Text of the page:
• Increased risk of cardiovascular disease: Your long term health and well-being will be impacted over time by lack of sleep. You could find yourself at a higher risk of heart disease or stroke.
  • Elevated stress and worry: The anxiety symptoms you already have will get worse if you’re not sleeping. This can become a vicious cycle of mental health-related symptoms.
  • Poor work performance: It should come as no surprise that if you can’t sleep, your job efficiency will suffer. Your thinking will be sluggish and your mood will be less positive.

Other causes of anxiety

Of course, there are other sources of anxiety besides tinnitus. And understanding these causes is important (mostly because they will help you avoid anxiety triggers, which as an added bonus will help you decrease your tinnitus symptoms). Here are some of the most common causes of anxiety:

  • Medical conditions: In some situations, you might simply have a medical condition that makes you more susceptible to an increased anxiety response.
  • Hyperstimulation: For some individuals, getting too much of any one thing, even a good thing, can cause an anxiety attack. Being in a crowded environment, for example, can cause some individuals to have an anxiety response.
  • Stress response: Our bodies will have a normal anxiety response when something causes us stress. If you’re being chased by a wild animal, that’s great. But when you’re working on a project at work, that’s not so good. Sometimes, it’s not so obvious what the relationship between the two is. You could have an anxiety attack now from something that caused a stress response last week. Even a stressor from last year can cause an anxiety attack now.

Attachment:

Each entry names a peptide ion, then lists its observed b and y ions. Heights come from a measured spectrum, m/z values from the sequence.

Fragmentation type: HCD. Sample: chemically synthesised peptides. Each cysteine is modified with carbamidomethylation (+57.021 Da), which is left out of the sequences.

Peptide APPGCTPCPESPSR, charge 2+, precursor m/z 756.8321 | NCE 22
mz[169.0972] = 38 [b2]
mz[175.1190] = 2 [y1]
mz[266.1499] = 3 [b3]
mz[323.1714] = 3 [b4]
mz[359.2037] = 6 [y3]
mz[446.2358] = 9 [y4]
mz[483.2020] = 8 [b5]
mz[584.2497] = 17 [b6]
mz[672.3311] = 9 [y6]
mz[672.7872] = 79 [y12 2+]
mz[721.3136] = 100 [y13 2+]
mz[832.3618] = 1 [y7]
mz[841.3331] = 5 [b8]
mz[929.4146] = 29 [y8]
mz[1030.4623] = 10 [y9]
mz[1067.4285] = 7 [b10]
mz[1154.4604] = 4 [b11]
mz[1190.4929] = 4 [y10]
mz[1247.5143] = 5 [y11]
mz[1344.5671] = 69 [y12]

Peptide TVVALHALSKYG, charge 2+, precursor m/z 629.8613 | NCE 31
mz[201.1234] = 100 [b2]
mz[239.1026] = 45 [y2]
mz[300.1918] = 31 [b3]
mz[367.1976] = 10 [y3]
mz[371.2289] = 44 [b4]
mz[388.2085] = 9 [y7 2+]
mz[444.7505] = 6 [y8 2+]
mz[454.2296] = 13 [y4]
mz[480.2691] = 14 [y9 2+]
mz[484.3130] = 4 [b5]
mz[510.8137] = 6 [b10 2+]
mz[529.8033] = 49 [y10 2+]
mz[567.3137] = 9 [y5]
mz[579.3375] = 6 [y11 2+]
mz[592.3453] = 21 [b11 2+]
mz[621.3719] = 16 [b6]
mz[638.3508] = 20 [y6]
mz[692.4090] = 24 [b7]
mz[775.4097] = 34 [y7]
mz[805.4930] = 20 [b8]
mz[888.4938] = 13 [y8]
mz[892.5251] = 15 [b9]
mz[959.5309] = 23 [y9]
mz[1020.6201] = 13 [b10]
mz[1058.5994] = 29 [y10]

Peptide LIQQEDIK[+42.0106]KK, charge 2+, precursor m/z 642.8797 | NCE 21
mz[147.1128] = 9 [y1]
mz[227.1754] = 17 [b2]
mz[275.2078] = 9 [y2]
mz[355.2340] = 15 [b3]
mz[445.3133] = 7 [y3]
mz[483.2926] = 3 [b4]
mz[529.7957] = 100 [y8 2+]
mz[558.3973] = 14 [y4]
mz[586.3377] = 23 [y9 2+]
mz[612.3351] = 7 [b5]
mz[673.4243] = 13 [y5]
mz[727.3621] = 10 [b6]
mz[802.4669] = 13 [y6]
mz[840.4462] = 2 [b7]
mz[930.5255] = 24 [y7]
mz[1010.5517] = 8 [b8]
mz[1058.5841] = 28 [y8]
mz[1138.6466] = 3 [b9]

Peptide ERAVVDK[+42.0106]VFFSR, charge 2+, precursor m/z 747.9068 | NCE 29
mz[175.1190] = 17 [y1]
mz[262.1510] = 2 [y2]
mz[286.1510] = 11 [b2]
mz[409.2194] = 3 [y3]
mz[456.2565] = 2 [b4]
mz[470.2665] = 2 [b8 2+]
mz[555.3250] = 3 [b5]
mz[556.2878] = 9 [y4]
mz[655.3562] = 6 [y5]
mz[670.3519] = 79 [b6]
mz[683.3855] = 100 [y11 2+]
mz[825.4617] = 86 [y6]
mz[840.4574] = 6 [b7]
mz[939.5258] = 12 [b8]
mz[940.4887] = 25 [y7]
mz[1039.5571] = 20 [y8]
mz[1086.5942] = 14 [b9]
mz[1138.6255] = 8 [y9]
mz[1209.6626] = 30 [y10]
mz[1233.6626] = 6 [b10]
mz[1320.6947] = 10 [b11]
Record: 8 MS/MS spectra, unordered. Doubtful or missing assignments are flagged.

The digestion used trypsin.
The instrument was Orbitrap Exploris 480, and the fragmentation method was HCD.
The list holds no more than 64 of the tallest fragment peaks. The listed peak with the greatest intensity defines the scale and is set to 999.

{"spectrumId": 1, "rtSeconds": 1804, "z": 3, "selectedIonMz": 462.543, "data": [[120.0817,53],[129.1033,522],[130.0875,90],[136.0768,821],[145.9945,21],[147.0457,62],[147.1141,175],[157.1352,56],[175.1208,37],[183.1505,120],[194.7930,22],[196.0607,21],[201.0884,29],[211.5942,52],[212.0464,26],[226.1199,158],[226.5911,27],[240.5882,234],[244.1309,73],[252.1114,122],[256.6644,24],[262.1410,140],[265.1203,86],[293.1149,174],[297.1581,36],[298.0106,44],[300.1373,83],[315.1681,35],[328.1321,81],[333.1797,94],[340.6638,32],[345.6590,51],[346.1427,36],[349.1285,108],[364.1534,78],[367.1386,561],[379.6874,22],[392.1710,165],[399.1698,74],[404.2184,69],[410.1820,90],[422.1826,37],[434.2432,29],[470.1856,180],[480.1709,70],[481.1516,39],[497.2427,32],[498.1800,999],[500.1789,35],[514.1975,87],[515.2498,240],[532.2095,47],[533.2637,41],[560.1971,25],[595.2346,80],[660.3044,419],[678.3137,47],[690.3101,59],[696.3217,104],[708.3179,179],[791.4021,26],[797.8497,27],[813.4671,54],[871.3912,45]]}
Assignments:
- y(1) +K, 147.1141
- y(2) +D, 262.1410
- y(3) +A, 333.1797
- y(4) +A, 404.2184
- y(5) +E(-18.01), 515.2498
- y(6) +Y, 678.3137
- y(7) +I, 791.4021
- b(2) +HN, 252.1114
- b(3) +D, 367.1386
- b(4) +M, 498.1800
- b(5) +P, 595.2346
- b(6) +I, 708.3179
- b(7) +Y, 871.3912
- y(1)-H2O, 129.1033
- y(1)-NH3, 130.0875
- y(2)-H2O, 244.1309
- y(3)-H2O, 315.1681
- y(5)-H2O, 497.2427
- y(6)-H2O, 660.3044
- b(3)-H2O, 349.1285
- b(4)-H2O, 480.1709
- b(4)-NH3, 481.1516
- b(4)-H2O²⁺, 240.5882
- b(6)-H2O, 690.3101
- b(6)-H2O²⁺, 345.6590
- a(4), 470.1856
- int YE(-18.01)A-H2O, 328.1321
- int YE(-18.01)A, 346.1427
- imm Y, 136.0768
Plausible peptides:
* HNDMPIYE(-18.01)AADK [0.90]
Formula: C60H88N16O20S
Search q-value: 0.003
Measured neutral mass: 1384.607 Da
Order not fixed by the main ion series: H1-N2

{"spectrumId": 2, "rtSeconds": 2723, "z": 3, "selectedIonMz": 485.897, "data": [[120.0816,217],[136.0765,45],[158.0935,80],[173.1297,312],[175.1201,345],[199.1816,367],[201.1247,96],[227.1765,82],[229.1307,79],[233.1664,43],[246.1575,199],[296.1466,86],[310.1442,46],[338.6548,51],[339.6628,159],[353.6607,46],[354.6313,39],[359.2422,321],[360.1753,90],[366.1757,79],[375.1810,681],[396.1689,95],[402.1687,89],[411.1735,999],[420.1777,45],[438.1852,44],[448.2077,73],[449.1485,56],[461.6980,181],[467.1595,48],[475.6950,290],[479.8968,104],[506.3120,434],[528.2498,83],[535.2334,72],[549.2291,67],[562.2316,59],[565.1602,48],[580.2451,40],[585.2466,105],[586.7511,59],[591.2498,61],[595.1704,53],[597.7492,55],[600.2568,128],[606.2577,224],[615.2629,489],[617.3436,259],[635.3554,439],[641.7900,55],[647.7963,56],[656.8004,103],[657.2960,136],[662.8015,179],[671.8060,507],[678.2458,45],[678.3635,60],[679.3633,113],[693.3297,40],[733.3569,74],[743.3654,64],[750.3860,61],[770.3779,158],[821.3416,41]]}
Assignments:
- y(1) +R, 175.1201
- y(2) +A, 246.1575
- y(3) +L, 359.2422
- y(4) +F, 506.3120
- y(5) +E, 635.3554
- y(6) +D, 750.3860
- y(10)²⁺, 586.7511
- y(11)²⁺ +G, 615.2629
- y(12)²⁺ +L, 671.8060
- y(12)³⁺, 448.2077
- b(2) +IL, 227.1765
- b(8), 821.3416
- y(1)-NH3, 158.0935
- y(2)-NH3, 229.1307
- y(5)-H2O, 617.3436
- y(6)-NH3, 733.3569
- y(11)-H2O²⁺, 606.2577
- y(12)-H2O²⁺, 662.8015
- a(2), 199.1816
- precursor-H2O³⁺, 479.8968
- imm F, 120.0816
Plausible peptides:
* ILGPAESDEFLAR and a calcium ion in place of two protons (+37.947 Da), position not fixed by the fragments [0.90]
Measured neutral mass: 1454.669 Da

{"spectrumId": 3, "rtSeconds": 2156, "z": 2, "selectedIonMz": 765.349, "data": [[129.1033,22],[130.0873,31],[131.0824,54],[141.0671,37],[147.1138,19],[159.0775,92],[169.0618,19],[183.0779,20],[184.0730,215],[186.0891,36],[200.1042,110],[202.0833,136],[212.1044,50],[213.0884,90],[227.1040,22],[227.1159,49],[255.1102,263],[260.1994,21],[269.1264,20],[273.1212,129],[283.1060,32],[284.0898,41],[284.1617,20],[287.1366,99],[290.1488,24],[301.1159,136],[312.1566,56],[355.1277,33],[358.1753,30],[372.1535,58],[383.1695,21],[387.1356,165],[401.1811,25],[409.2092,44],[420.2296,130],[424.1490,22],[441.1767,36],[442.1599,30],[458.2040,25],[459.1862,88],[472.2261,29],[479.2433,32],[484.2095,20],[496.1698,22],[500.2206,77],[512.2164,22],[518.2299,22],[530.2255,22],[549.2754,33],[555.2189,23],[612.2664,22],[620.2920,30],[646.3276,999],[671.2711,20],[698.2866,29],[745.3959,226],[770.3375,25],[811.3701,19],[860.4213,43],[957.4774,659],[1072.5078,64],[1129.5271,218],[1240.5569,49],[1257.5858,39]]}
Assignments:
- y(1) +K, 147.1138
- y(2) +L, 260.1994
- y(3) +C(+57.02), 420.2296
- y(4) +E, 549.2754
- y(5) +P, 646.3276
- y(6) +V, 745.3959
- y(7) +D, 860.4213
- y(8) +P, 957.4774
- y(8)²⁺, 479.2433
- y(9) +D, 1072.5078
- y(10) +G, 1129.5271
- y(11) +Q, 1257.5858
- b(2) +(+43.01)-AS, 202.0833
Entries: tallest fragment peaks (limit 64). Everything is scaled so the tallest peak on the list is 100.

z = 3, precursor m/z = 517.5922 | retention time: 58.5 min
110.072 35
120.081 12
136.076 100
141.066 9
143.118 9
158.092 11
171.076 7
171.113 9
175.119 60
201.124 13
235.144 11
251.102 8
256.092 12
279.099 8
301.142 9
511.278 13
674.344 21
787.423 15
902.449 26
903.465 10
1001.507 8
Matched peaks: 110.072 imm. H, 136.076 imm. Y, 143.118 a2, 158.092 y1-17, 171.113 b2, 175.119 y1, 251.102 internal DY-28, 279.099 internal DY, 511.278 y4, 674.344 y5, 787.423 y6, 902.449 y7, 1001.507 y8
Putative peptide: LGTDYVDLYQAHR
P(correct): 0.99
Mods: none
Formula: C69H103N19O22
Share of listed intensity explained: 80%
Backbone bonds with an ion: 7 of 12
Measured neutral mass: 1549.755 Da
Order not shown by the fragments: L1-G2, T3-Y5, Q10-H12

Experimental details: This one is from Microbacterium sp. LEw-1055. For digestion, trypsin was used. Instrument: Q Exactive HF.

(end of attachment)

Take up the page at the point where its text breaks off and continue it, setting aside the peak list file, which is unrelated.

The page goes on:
Other factors: Less commonly, anxiety disorders might be caused by some of the following factors:

  • Some recreational drugs
  • Exhaustion and sleep deprivation (see the vicious cycle once again)
  • Lack of nutrition
  • Stimulant usage (including caffeine)

This isn’t an all-inclusive list. And if you think you have an anxiety disorder, you should talk to your provider about treatment solutions.

How to fix your anxiety-caused tinnitus?

When it comes to anxiety-related tinnitus, there are two basic choices at hand. The anxiety can be addressed or the tinnitus can be dealt with. Here’s how that might work in either case:

Treating anxiety

Generally speaking, anxiety disorders are treated in one of two ways:

  • Cognitive-behavioral Therapy (CBT): Certain thought patterns can inadvertently exacerbate your anxiety symptoms and this method will help you recognize those thought patterns. Patients are able to better prevent anxiety attacks by interrupting those thought patterns.
  • Medication: Medications might be used, in other circumstances, to make anxiety symptoms less prominent.

Treating tinnitus

Tinnitus can be treated in a variety of different ways, especially if it presents while you’re sleeping. Some of the most common treatments include:

  • Masking device: This is basically a white noise machine that you wear near your ear. This might help your tinnitus to be less obvious.
  • White noise machine: Utilize a white noise machine when you’re trying to sleep. Your tinnitus symptoms may be able to be masked by this approach.
  • Cognitive-Behavioral Therapy (CBT): If someone with tinnitus can acknowledge and accept their tinnitus symptoms they can minimize the disruptive impact it has. CBT is a method that helps them do that by helping them generate new thought patterns.

Addressing your tinnitus could help you sleep better

You’ll be at risk of falling into a vicious cycle of anxiety and tinnitus if the whooshing and ringing are keeping you up at night. Dealing with your tinnitus first is one possible option. Contact us so we can help.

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The site information is for educational and informational purposes only and does not constitute medical advice. To receive personalized advice or treatment, schedule an appointment.